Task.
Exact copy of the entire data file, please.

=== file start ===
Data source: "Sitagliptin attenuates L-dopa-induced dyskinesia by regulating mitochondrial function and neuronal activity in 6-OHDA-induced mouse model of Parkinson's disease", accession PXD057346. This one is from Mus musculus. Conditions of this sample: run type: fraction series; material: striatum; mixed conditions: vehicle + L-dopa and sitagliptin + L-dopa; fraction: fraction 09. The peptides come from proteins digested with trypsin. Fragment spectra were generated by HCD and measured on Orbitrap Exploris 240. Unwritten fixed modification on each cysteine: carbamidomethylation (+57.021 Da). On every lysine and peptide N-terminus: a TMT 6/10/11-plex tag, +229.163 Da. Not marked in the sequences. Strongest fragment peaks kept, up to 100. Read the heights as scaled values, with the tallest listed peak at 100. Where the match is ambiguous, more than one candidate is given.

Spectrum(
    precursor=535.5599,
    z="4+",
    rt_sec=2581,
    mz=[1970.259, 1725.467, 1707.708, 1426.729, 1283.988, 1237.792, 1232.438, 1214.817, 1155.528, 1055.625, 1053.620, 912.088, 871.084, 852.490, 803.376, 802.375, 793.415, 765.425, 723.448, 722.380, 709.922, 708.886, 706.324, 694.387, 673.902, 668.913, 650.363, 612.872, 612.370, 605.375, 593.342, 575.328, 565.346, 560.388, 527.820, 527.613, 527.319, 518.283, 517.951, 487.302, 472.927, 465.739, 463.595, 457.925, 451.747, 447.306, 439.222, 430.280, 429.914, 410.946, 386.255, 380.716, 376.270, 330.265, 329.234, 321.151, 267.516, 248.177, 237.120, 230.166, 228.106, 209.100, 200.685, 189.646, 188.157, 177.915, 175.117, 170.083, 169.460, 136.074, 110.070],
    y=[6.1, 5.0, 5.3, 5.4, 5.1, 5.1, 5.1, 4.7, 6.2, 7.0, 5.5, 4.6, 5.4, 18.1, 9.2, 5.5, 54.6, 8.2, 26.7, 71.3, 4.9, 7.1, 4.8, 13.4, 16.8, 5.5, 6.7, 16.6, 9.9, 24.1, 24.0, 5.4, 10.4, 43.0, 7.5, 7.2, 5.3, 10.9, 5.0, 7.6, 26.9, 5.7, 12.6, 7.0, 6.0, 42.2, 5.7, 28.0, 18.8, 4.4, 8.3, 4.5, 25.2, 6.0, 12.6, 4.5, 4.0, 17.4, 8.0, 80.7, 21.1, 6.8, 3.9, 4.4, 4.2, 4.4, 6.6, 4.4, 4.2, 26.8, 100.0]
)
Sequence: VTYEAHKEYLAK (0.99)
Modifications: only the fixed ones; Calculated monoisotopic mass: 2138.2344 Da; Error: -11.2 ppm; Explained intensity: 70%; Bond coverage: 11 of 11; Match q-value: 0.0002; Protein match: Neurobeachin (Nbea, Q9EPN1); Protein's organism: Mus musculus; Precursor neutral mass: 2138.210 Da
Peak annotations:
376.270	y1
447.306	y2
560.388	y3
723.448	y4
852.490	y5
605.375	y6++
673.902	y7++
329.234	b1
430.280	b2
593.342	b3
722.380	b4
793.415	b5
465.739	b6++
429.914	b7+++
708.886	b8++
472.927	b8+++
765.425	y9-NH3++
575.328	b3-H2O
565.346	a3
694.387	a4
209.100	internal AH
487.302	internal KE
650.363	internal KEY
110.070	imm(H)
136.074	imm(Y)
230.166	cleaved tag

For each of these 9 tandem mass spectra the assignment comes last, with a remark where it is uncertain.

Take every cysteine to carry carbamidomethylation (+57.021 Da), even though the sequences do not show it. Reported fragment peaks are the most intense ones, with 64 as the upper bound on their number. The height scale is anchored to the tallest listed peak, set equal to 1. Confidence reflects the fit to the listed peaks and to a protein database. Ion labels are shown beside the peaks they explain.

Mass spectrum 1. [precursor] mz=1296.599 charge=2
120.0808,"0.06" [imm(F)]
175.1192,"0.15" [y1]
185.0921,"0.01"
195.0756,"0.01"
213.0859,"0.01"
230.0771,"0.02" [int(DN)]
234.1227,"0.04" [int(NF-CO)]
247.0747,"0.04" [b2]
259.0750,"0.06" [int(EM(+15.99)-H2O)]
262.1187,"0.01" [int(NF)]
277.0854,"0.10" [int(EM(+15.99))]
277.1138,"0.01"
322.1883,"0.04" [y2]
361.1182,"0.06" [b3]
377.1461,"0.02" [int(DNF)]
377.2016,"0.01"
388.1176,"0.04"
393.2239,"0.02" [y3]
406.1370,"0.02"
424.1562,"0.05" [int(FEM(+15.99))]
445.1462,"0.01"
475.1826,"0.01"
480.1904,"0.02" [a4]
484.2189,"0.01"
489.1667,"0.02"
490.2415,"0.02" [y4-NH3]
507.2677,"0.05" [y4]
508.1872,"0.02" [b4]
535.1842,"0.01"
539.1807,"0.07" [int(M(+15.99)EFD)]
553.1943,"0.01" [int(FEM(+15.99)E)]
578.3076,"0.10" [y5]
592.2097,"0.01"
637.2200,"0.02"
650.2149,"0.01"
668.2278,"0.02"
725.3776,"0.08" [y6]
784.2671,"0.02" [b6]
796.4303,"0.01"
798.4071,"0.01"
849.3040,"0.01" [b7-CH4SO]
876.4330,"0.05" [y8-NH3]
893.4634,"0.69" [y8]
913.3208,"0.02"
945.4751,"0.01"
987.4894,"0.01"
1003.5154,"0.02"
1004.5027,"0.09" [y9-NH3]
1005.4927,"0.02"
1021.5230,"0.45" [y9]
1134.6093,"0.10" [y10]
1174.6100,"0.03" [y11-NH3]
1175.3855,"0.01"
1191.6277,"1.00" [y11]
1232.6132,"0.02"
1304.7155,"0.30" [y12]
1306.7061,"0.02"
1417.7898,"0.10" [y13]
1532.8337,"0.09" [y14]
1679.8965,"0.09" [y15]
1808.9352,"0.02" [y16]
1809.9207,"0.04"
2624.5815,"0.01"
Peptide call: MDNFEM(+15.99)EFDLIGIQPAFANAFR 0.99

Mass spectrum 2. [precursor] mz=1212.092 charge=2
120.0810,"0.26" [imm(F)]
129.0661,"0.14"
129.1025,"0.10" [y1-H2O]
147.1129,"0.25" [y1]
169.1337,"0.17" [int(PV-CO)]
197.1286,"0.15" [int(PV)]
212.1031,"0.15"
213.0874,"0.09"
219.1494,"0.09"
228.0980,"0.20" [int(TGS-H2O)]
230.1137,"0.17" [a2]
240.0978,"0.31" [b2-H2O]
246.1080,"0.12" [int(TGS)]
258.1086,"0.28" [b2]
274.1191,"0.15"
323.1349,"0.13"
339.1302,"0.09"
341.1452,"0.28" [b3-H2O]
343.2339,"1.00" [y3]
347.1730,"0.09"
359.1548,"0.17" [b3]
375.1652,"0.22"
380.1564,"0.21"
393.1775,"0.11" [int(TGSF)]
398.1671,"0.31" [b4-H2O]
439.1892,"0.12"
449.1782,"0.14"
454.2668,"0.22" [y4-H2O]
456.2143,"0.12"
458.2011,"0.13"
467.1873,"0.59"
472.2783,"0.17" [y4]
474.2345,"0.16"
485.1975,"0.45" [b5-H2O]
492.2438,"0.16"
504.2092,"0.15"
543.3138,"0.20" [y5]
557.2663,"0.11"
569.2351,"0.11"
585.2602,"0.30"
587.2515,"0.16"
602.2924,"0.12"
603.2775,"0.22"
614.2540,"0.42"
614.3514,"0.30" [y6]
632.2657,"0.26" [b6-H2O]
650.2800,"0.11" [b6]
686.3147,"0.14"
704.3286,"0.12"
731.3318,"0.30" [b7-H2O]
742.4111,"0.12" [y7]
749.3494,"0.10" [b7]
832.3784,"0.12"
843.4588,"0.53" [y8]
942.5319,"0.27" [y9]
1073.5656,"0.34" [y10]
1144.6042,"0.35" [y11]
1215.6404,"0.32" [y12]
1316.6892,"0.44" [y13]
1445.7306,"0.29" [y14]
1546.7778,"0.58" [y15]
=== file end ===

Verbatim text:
Data source: "Sitagliptin attenuates L-dopa-induced dyskinesia by regulating mitochondrial function and neuronal activity in 6-OHDA-induced mouse model of Parkinson's disease", accession PXD057346. This one is from Mus musculus. Conditions of this sample: run type: fraction series; material: striatum; mixed conditions: vehicle + L-dopa and sitagliptin + L-dopa; fraction: fraction 09. The peptides come from proteins digested with trypsin. Fragment spectra were generated by HCD and measured on Orbitrap Exploris 240. Unwritten fixed modification on each cysteine: carbamidomethylation (+57.021 Da). On every lysine and peptide N-terminus: a TMT 6/10/11-plex tag, +229.163 Da. Not marked in the sequences. Strongest fragment peaks kept, up to 100. Read the heights as scaled values, with the tallest listed peak at 100. Where the match is ambiguous, more than one candidate is given.

Spectrum(
    precursor=535.5599,
    z="4+",
    rt_sec=2581,
    mz=[1970.259, 1725.467, 1707.708, 1426.729, 1283.988, 1237.792, 1232.438, 1214.817, 1155.528, 1055.625, 1053.620, 912.088, 871.084, 852.490, 803.376, 802.375, 793.415, 765.425, 723.448, 722.380, 709.922, 708.886, 706.324, 694.387, 673.902, 668.913, 650.363, 612.872, 612.370, 605.375, 593.342, 575.328, 565.346, 560.388, 527.820, 527.613, 527.319, 518.283, 517.951, 487.302, 472.927, 465.739, 463.595, 457.925, 451.747, 447.306, 439.222, 430.280, 429.914, 410.946, 386.255, 380.716, 376.270, 330.265, 329.234, 321.151, 267.516, 248.177, 237.120, 230.166, 228.106, 209.100, 200.685, 189.646, 188.157, 177.915, 175.117, 170.083, 169.460, 136.074, 110.070],
    y=[6.1, 5.0, 5.3, 5.4, 5.1, 5.1, 5.1, 4.7, 6.2, 7.0, 5.5, 4.6, 5.4, 18.1, 9.2, 5.5, 54.6, 8.2, 26.7, 71.3, 4.9, 7.1, 4.8, 13.4, 16.8, 5.5, 6.7, 16.6, 9.9, 24.1, 24.0, 5.4, 10.4, 43.0, 7.5, 7.2, 5.3, 10.9, 5.0, 7.6, 26.9, 5.7, 12.6, 7.0, 6.0, 42.2, 5.7, 28.0, 18.8, 4.4, 8.3, 4.5, 25.2, 6.0, 12.6, 4.5, 4.0, 17.4, 8.0, 80.7, 21.1, 6.8, 3.9, 4.4, 4.2, 4.4, 6.6, 4.4, 4.2, 26.8, 100.0]
)
Sequence: VTYEAHKEYLAK (0.99)
Modifications: only the fixed ones; Calculated monoisotopic mass: 2138.2344 Da; Error: -11.2 ppm; Explained intensity: 70%; Bond coverage: 11 of 11; Match q-value: 0.0002; Protein match: Neurobeachin (Nbea, Q9EPN1); Protein's organism: Mus musculus; Precursor neutral mass: 2138.210 Da
Peak annotations:
376.270	y1
447.306	y2
560.388	y3
723.448	y4
852.490	y5
605.375	y6++
673.902	y7++
329.234	b1
430.280	b2
593.342	b3
722.380	b4
793.415	b5
465.739	b6++
429.914	b7+++
708.886	b8++
472.927	b8+++
765.425	y9-NH3++
575.328	b3-H2O
565.346	a3
694.387	a4
209.100	internal AH
487.302	internal KE
650.363	internal KEY
110.070	imm(H)
136.074	imm(Y)
230.166	cleaved tag

For each of these 9 tandem mass spectra the assignment comes last, with a remark where it is uncertain.

Take every cysteine to carry carbamidomethylation (+57.021 Da), even though the sequences do not show it. Reported fragment peaks are the most intense ones, with 64 as the upper bound on their number. The height scale is anchored to the tallest listed peak, set equal to 1. Confidence reflects the fit to the listed peaks and to a protein database. Ion labels are shown beside the peaks they explain.

Mass spectrum 1. [precursor] mz=1296.599 charge=2
120.0808,"0.06" [imm(F)]
175.1192,"0.15" [y1]
185.0921,"0.01"
195.0756,"0.01"
213.0859,"0.01"
230.0771,"0.02" [int(DN)]
234.1227,"0.04" [int(NF-CO)]
247.0747,"0.04" [b2]
259.0750,"0.06" [int(EM(+15.99)-H2O)]
262.1187,"0.01" [int(NF)]
277.0854,"0.10" [int(EM(+15.99))]
277.1138,"0.01"
322.1883,"0.04" [y2]
361.1182,"0.06" [b3]
377.1461,"0.02" [int(DNF)]
377.2016,"0.01"
388.1176,"0.04"
393.2239,"0.02" [y3]
406.1370,"0.02"
424.1562,"0.05" [int(FEM(+15.99))]
445.1462,"0.01"
475.1826,"0.01"
480.1904,"0.02" [a4]
484.2189,"0.01"
489.1667,"0.02"
490.2415,"0.02" [y4-NH3]
507.2677,"0.05" [y4]
508.1872,"0.02" [b4]
535.1842,"0.01"
539.1807,"0.07" [int(M(+15.99)EFD)]
553.1943,"0.01" [int(FEM(+15.99)E)]
578.3076,"0.10" [y5]
592.2097,"0.01"
637.2200,"0.02"
650.2149,"0.01"
668.2278,"0.02"
725.3776,"0.08" [y6]
784.2671,"0.02" [b6]
796.4303,"0.01"
798.4071,"0.01"
849.3040,"0.01" [b7-CH4SO]
876.4330,"0.05" [y8-NH3]
893.4634,"0.69" [y8]
913.3208,"0.02"
945.4751,"0.01"
987.4894,"0.01"
1003.5154,"0.02"
1004.5027,"0.09" [y9-NH3]
1005.4927,"0.02"
1021.5230,"0.45" [y9]
1134.6093,"0.10" [y10]
1174.6100,"0.03" [y11-NH3]
1175.3855,"0.01"
1191.6277,"1.00" [y11]
1232.6132,"0.02"
1304.7155,"0.30" [y12]
1306.7061,"0.02"
1417.7898,"0.10" [y13]
1532.8337,"0.09" [y14]
1679.8965,"0.09" [y15]
1808.9352,"0.02" [y16]
1809.9207,"0.04"
2624.5815,"0.01"
Peptide call: MDNFEM(+15.99)EFDLIGIQPAFANAFR 0.99

Mass spectrum 2. [precursor] mz=1212.092 charge=2
120.0810,"0.26" [imm(F)]
129.0661,"0.14"
129.1025,"0.10" [y1-H2O]
147.1129,"0.25" [y1]
169.1337,"0.17" [int(PV-CO)]
197.1286,"0.15" [int(PV)]
212.1031,"0.15"
213.0874,"0.09"
219.1494,"0.09"
228.0980,"0.20" [int(TGS-H2O)]
230.1137,"0.17" [a2]
240.0978,"0.31" [b2-H2O]
246.1080,"0.12" [int(TGS)]
258.1086,"0.28" [b2]
274.1191,"0.15"
323.1349,"0.13"
339.1302,"0.09"
341.1452,"0.28" [b3-H2O]
343.2339,"1.00" [y3]
347.1730,"0.09"
359.1548,"0.17" [b3]
375.1652,"0.22"
380.1564,"0.21"
393.1775,"0.11" [int(TGSF)]
398.1671,"0.31" [b4-H2O]
439.1892,"0.12"
449.1782,"0.14"
454.2668,"0.22" [y4-H2O]
456.2143,"0.12"
458.2011,"0.13"
467.1873,"0.59"
472.2783,"0.17" [y4]
474.2345,"0.16"
485.1975,"0.45" [b5-H2O]
492.2438,"0.16"
504.2092,"0.15"
543.3138,"0.20" [y5]
557.2663,"0.11"
569.2351,"0.11"
585.2602,"0.30"
587.2515,"0.16"
602.2924,"0.12"
603.2775,"0.22"
614.2540,"0.42"
614.3514,"0.30" [y6]
632.2657,"0.26" [b6-H2O]
650.2800,"0.11" [b6]
686.3147,"0.14"
704.3286,"0.12"
731.3318,"0.30" [b7-H2O]
742.4111,"0.12" [y7]
749.3494,"0.10" [b7]
832.3784,"0.12"
843.4588,"0.53" [y8]
942.5319,"0.27" [y9]
1073.5656,"0.34" [y10]
1144.6042,"0.35" [y11]
1215.6404,"0.32" [y12]
1316.6892,"0.44" [y13]
1445.7306,"0.29" [y14]
1546.7778,"0.58" [y15]